Indian cricket board president Jagmohan Dalmiya, credited with turning India into the game’s financial superpower, died here on Sunday, three days after he was hospitalised following a heart attack. He was 75.
The veteran sports administrator and businessman died of “massive gastrointestinal hemorrhage” at 8.45pm, said Dr Anil Mishra, who was treating the Board of Control for Cricket in India (BCCI) chief. Dalmiya is survived by wife Chadralekha, son Avishek and daughter Vaishali.
With no succession plan in place, the BCCI could be looking at a power struggle. Secretary Anurag Thakur and ICC chairman N Srinivasan, who was replaced by Dalmiya, would try to push their men for Indian cricket’s top job.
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Dalmiya, who was admitted to BM Birla Hospital on Thursday evening after complaining of uneasiness, was responding to the treatment but became unstable in the morning. “Our medical board decided to conduct an angioplasty late afternoon. He was stabilised but after that there was a massive gastrointestinal hemorrhage which led to a lot of bleeding in the stomach,” said Dr Mishra.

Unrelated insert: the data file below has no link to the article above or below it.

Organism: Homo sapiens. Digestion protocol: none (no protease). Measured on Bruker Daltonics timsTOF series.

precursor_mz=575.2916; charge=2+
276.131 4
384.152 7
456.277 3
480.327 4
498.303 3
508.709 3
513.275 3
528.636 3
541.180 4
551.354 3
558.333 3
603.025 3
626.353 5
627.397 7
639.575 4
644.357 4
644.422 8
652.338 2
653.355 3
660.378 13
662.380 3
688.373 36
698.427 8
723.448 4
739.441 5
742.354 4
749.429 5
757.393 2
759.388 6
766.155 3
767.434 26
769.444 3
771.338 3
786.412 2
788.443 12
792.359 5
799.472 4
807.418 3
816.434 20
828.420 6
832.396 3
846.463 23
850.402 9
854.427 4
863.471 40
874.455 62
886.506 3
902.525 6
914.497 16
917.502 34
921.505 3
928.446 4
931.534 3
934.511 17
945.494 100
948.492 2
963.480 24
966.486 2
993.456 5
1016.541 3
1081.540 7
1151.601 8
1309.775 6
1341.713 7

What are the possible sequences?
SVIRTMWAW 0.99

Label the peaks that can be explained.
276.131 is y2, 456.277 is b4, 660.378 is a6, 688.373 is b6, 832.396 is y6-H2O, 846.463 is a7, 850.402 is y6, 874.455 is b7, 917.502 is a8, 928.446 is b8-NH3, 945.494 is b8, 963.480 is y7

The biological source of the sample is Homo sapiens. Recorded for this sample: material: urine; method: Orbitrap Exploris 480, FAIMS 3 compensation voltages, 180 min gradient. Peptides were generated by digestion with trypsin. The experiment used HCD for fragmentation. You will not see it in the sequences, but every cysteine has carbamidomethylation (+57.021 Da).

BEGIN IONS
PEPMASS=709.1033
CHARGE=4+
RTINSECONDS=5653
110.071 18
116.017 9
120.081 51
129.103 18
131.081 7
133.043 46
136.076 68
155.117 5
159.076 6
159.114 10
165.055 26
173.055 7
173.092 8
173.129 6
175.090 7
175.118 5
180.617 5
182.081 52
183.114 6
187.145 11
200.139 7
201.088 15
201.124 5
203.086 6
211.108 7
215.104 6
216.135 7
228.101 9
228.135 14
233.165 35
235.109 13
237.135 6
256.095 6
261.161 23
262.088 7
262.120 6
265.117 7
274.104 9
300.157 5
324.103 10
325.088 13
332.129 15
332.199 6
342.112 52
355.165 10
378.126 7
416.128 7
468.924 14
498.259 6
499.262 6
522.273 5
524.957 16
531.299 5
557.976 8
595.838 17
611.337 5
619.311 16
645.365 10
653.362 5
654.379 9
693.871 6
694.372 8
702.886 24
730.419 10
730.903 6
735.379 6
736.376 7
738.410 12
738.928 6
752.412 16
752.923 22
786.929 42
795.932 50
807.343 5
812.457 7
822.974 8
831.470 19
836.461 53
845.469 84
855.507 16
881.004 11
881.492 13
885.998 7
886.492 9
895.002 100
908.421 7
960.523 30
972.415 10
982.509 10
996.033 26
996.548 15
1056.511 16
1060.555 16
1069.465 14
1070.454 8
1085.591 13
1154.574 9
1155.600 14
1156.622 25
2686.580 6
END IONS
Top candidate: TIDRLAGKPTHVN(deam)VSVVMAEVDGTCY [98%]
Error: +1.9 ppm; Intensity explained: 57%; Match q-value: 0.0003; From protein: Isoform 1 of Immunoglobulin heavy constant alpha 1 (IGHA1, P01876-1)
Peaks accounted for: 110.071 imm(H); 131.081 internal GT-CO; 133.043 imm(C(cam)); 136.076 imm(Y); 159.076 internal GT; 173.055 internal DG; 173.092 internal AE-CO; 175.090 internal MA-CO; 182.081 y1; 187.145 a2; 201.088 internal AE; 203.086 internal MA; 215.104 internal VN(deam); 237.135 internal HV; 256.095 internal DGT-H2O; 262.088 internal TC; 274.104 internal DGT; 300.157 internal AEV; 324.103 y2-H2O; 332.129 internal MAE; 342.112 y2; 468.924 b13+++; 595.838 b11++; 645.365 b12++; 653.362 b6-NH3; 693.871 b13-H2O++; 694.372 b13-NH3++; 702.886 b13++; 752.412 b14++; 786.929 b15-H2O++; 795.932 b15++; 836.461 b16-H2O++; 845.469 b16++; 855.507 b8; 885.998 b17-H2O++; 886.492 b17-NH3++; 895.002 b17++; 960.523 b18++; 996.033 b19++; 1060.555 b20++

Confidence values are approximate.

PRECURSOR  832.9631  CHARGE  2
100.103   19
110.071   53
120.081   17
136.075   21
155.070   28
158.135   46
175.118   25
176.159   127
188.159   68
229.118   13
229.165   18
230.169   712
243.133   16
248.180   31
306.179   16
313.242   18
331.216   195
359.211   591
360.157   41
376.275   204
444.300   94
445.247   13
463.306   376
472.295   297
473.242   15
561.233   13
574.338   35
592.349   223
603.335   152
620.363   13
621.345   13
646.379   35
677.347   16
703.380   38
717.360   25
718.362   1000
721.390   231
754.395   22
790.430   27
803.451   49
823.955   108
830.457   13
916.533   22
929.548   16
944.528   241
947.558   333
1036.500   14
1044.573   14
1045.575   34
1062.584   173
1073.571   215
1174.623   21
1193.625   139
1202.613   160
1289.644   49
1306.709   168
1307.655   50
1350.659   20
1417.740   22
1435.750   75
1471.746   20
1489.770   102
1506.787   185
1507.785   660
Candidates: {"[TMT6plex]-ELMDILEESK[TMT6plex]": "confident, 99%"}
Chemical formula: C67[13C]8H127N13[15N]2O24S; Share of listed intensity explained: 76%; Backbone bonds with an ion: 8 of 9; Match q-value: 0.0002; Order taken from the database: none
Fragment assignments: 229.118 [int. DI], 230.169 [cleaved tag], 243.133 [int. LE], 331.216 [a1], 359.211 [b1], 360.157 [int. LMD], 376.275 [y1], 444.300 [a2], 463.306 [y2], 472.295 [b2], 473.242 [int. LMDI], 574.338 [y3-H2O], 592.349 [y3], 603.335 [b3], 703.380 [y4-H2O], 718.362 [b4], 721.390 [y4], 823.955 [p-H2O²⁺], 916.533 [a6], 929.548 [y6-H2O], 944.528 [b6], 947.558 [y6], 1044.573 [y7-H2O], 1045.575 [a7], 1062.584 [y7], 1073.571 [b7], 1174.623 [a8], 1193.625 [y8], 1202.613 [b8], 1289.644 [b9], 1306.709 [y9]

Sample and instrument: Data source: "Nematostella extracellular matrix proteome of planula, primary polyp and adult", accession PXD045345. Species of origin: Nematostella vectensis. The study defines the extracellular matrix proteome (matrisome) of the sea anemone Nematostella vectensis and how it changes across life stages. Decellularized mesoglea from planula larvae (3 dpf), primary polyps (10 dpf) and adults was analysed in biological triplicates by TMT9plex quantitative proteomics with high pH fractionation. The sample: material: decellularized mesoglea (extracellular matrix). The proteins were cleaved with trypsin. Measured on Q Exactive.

He confirmed that two stents were implanted in Dalmiya’s heart.
Though unwell, Dalmiya returned as BCCI president for a third term in March after 10 years. The first Indian to head the game’s world body, he was the International Cricket Council president from 1997 to 2000.
Dalmiya along with IS Bindra transformed the face of cricket in India and set the wheels in motion for the BCCI to become a financial powerhouse. That happened when the BCCI won the battle of the airwaves, opening the possibility of cricket being telecast by channels other than Doordarshan.
The two were instrumental in getting the 1987 World Cup to India. Soon after the bid was won, Dalmiya is known to have famously remarked how with this kind of intelligence the British ruled India for nearly 200 years.
And when he took charge of the ICC, cricket’s world body reportedly had only 18,000 pounds in its coffers. Dalmiya transformed it into a cash-rich organisation by starting the ICC Champions Trophy in 1998.